While we’ve lost the will to debate the meaning of ‘craft’ in relation to beer we remain on the look out for evidence of how the term took hold.
In 1946, Batsford (as in the pub guides) published a book called English Country Crafts by Norman Wymer. Most of it concerns, e.g., woodworking but there is a brief mention of cider-making:
Maybe it can hardly be called a craft in the strict sense, but cider-making is an interesting old country work… and is, I think, worth a mention… Modern methods of processing and bottling have caused cider, as sold in most parts, to deprecate in taste, while the large firms now buy up the farmers’ apples in such huge quantities that the old-style cider-making has almost died out… There is as much difference between the machine- and the home-made cider as between mass-produced and hand-made articles. If you doubt it, try a glass of each and judge for yourself. Then you will see why cider-making is regarded as a country craft.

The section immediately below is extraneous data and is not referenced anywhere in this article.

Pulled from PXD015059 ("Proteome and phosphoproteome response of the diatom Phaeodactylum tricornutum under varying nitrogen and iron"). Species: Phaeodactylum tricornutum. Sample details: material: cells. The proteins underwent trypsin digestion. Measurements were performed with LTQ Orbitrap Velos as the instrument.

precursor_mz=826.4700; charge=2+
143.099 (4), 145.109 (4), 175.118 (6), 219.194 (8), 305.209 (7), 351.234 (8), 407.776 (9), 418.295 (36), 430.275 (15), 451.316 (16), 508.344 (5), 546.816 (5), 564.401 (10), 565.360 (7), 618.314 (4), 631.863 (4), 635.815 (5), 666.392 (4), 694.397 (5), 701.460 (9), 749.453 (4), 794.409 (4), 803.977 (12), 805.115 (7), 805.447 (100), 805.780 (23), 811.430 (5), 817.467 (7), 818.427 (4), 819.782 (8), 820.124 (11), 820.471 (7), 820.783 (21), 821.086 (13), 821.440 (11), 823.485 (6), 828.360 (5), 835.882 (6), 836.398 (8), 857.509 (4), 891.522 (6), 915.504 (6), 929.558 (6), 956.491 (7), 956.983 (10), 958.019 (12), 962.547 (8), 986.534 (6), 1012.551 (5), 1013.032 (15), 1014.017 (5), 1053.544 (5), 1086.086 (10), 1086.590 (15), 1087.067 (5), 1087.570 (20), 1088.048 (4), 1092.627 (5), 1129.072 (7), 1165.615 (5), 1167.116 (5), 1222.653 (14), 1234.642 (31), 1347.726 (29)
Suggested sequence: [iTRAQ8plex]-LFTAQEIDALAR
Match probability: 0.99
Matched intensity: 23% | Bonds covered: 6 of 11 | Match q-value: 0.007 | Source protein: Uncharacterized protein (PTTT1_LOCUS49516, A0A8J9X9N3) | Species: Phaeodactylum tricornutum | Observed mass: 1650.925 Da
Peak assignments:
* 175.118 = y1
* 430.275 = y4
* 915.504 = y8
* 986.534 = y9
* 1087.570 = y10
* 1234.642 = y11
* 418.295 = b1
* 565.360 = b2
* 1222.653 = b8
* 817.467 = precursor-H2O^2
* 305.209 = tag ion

Craft, modern methods, old-style, machine-made, home-made,hand-made, mass-produced… How do you like them apples? (Ahem… sorry…)
On the other side of the coin, Paul Jennings’s The Local (2007) quotes Charles Barclay of Barclay Perkins describing himself and his peers, in 1830, rather wonderfully, as ‘power-loom brewers’.